1911 Encyclopædia Britannica/Nightingale, Florence
NIGHTINGALE, FLORENCE (1820–1910), younger daughter of William Edward Nightingale of Embley Park, Hampshire, and Lea Hurst, Derbyshire, was born at Florence on the 15th of May 1820, and named after that city, but her childhood was spent in England, chiefly in Derbyshire. From her earliest years her strong love of nature and animals manifested itself. Her games, too, were characteristic, for her great delight was to nurse and bandage her dolls. Her first living patient was a shepherd’s dog. From tending animals she passed to human beings, and wherever there was sorrow or suffering she was sure to be found. Her most ardent desire was to use her talents for the benefit of humanity. She had a natural shrinking from society; and though her social position necessitated her presentation at Court, her first season in town was spent in examining into the working of hospitals, reformatories and other charitable institutions. This was followed by a tour of inspection of foreign hospitals. At that time England was sadly behind-hand in matters of nursing and sanitation, and Miss Nightingale, who desired to obtain the best possible teaching for herself, went through a course of training in the Institute of Protestant Deaconesses at Kaiserswerth. She remained there six months, learning every detail of hospital management with a thoroughness rarely equalled. Miss Nightingale neglected nothing that could make her proficient in her self-chosen task. From Kaiserswerth she went to Paris, where she studied the system of nursing and management in the hospitals under the charge of the sisters of St Vincent de Paul. After her return to England she devoted herself to reorganizing the Governesses' Sanatorium in Harley Street (now the Home for Gentlewomen during Temporary Illness), which was at that time badly managed and in great need of funds. Miss Nightingale grudged neither time nor money to this work, and she had the satisfaction of placing it on a thoroughly satisfactory basis. In the year 1854 England was stirred to its depths by the report of the sufferings of the sick and wounded in the Crimea. There was an utter absence of the commonest preparations to carry out the first and simplest demands in a place set apart to receive the sick and wounded of a large army. The condition of the large barrack-hospital at Scutari was deplorable. A royal commission of inquiry was appointed, a patriotic fund opened, and money flowed in fast. To Miss Nightingale this proved the trumpet-call of duty. She wrote to Sidney Herbert, secretary at war, and offered her services. Her letter crossed with one from him inviting her to proceed to the Crimea. She set out on the 24th October with a staff of thirty-seven nurses, partly volunteers, partly professionals trained in hospitals. They reached Scutari on the 4th of November, in time to receive the Balaklava wounded. A day or two later these were joined by 600 from Inkerman. The story of Miss Nightingale's labours at Scutari is one of the brightest pages in English annals. She gave herself, body and soul, to the work. She would stand for twenty hours at a stretch to see the wounded accommodated. She regularly took her place in the operation-room, to hearten the sufferers by her presence and sympathy, and at night she would make her solitary round of the wards, lamp in hand, stopping here and there to speak a kindly word to some patient. Soon she had 10,000 men under her charge, and the general superintendence of all the hospitals on the Bosporus. Gradually the effects of the measures adopted were seen in a lowered death-rate. In February 1855 it was as high as 42%, before many months it had sunk to 2. For a time Miss Nightingale was herself prostrated with fever, but she refused to leave her post, and remained at Scutari till Turkey was evacuated by the British in July 1856. The enthusiasm aroused in England by Miss Nightingale's labours was indescribable. A man-of-war was ordered to bring her home, and London prepared to give her a triumphant reception; but she returned quietly in a French ship, crossed to England, and escaped to her country home before the news of her return could leak out. The experiences of those terrible months permanently affected Miss Nightingale's health, but the quiet life she afterwards led was full of usefulness. With the £50,000 raised in recognition of her services she founded the Nightingale Home for training nurses at St Thomas's and King's College Hospitals. She also turned her attention to the question of army sanitary reform and army hospitals, and to the work of the Army Medical College at Chatham. In 1858 she published he: Notes on Nursing, which gave an enormous stimulus to the study of this subject in England. According to Miss Nightingale nursing ought to signify the proper use of fresh air, light, warmth, cleanliness, quiet, and the selection and administration of diet—all at the least expense of vital force to the patient.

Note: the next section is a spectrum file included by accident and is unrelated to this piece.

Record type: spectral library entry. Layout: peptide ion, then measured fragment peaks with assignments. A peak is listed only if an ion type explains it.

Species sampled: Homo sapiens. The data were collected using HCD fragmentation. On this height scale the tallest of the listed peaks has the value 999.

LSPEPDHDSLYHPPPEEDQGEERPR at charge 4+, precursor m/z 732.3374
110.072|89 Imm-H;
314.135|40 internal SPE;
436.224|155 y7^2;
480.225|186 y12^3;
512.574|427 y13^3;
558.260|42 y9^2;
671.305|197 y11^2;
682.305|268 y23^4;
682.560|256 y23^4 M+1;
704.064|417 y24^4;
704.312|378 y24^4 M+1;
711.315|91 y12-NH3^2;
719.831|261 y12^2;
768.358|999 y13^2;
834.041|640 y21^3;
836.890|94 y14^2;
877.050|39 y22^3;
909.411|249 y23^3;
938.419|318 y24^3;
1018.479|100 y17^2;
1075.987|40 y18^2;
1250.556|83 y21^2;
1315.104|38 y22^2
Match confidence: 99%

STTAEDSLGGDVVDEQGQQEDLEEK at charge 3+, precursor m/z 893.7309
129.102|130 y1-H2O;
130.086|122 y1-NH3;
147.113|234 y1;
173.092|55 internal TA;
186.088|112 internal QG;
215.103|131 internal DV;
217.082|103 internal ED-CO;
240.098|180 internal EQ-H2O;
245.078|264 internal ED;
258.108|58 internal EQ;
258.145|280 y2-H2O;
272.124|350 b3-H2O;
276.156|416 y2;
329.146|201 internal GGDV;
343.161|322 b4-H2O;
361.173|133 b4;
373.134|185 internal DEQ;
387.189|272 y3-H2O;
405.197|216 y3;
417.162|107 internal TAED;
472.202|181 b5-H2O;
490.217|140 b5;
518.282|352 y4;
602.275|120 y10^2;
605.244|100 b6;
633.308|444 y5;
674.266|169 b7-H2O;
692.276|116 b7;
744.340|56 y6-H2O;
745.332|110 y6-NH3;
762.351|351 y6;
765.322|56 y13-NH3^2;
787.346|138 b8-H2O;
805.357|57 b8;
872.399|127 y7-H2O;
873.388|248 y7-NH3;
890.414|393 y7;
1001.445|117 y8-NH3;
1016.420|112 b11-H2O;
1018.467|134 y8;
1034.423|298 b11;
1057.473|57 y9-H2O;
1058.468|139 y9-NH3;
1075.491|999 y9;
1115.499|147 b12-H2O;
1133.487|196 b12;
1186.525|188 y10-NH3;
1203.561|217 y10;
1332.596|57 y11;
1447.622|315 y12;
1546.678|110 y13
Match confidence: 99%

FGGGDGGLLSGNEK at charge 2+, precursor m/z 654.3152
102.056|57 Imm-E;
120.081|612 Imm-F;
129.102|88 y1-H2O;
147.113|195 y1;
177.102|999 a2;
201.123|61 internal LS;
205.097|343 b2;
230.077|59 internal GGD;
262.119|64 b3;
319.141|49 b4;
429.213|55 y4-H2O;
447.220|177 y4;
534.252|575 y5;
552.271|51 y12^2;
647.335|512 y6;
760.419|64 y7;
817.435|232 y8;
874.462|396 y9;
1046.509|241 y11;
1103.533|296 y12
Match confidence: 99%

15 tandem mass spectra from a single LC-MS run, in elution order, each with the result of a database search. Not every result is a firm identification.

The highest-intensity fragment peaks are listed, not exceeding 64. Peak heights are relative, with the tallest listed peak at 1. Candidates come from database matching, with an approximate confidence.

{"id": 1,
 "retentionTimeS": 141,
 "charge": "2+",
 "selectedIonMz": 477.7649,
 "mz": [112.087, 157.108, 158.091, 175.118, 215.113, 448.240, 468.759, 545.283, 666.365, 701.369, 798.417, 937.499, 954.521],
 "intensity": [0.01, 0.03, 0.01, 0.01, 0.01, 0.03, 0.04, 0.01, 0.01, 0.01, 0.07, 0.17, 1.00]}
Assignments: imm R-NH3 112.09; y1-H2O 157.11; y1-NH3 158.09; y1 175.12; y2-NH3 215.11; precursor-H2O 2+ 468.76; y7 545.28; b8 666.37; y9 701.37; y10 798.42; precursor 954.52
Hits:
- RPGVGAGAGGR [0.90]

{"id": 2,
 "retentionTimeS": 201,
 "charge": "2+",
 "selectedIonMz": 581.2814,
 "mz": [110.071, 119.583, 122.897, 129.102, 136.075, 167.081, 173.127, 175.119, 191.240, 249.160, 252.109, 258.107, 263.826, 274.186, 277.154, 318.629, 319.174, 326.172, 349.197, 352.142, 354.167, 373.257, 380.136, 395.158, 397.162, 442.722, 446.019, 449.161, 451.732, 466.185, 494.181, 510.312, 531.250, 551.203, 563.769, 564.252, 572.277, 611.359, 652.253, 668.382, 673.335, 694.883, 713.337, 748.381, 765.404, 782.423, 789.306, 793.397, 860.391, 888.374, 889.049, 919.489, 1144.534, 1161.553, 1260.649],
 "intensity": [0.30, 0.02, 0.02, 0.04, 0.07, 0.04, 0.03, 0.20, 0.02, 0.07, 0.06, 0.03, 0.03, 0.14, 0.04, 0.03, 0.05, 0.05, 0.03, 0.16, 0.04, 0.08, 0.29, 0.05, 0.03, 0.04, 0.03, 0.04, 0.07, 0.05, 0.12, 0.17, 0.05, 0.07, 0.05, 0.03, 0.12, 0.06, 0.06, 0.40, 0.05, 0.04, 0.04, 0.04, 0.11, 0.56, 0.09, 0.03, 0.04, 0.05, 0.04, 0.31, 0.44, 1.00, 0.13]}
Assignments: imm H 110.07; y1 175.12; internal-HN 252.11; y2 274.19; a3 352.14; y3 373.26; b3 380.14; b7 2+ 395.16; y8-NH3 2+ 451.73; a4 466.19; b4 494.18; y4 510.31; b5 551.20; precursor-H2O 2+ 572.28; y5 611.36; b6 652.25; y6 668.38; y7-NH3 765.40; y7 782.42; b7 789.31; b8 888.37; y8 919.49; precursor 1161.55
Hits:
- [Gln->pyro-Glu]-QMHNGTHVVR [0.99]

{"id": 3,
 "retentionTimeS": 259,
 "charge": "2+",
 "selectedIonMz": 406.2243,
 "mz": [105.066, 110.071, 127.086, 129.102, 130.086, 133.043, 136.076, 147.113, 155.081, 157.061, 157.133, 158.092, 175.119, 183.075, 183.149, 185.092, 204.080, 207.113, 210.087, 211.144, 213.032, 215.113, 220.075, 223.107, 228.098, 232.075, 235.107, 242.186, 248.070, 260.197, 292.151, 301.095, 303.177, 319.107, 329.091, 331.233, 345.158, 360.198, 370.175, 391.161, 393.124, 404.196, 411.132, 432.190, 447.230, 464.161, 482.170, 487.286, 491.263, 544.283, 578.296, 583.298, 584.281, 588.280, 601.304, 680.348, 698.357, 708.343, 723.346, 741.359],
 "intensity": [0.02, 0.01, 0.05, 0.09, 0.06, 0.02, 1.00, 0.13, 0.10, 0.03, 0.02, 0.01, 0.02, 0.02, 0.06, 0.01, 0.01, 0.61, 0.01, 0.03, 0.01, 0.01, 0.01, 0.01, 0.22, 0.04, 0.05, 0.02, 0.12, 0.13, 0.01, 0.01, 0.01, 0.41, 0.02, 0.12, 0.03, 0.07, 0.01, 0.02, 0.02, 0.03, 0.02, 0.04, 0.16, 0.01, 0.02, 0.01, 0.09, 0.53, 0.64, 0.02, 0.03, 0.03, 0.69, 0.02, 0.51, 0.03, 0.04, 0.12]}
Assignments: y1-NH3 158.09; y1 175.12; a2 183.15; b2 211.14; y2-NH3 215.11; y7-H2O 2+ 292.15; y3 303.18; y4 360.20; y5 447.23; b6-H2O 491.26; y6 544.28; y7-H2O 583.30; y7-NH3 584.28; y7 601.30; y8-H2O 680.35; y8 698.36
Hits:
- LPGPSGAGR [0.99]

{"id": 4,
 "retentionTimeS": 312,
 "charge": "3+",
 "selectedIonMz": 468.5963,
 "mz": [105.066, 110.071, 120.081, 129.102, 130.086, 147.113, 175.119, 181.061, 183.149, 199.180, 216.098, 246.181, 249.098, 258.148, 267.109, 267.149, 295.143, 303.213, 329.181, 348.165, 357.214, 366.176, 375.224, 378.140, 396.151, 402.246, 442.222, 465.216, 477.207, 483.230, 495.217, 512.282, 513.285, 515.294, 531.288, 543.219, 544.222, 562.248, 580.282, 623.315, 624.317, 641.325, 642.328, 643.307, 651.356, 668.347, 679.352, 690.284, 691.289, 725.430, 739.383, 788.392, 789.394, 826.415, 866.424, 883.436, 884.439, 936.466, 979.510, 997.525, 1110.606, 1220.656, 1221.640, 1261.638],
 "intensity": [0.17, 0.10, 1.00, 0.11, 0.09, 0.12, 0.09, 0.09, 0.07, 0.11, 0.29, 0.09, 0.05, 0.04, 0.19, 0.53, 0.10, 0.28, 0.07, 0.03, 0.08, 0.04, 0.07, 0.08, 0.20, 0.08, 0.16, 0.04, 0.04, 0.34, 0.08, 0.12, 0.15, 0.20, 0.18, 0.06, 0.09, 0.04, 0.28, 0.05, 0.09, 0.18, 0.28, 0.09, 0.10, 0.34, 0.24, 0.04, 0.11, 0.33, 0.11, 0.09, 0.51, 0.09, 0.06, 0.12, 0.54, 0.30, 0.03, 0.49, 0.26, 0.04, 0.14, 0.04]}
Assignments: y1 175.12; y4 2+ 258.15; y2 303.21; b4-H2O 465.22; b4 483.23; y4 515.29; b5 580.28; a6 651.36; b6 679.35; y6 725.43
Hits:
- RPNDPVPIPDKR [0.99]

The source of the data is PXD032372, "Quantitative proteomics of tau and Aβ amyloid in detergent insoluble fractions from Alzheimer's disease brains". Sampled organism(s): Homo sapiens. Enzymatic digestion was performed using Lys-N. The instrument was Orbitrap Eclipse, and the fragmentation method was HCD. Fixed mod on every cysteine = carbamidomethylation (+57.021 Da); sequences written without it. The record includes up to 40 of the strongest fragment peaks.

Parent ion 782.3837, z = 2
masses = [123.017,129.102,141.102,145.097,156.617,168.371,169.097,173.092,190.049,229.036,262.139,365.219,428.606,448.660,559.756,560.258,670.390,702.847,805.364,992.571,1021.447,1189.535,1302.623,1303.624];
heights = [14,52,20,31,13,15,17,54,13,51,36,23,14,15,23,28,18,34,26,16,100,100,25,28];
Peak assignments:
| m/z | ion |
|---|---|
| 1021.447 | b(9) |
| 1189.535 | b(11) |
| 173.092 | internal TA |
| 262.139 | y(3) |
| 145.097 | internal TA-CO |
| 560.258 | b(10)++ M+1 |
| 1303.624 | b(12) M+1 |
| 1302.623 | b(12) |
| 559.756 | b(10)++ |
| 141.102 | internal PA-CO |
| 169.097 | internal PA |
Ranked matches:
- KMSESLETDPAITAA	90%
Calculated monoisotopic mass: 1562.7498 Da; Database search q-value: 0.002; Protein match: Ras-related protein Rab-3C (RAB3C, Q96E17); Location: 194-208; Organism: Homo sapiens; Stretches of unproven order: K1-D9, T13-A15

Miss Nightingale followed with interest all the later improvements in sanitation, and was frequently consulted about hospital plans both at home and abroad. With the help of the County Council Technical Instruction Committee she organized in 1892 a health crusade in Buckinghamshire. Teachers were sent round among the cottagers to give practical advice on such points as ventilation, drainage, disinfectants, cleanliness, &c., a plan which, if widely carried out, would bring the most valuable knowledge to every home in England. She is understood to have drawn up a confidential report for the government on the working of the Army Medical Corps in the Crimea, and to have been officially consulted during the American Civil War and the Franco-German War. In 1907 she received the Order of Merit from King Edward. VII. She died in London on the 13th of August 1910. She is the subject of a beautiful poem by Longfellow, “Santa Filomena,” and the popular estimate of her character and mission was summed up in a, particularly felicitous anagram, Flit on, cheering angel.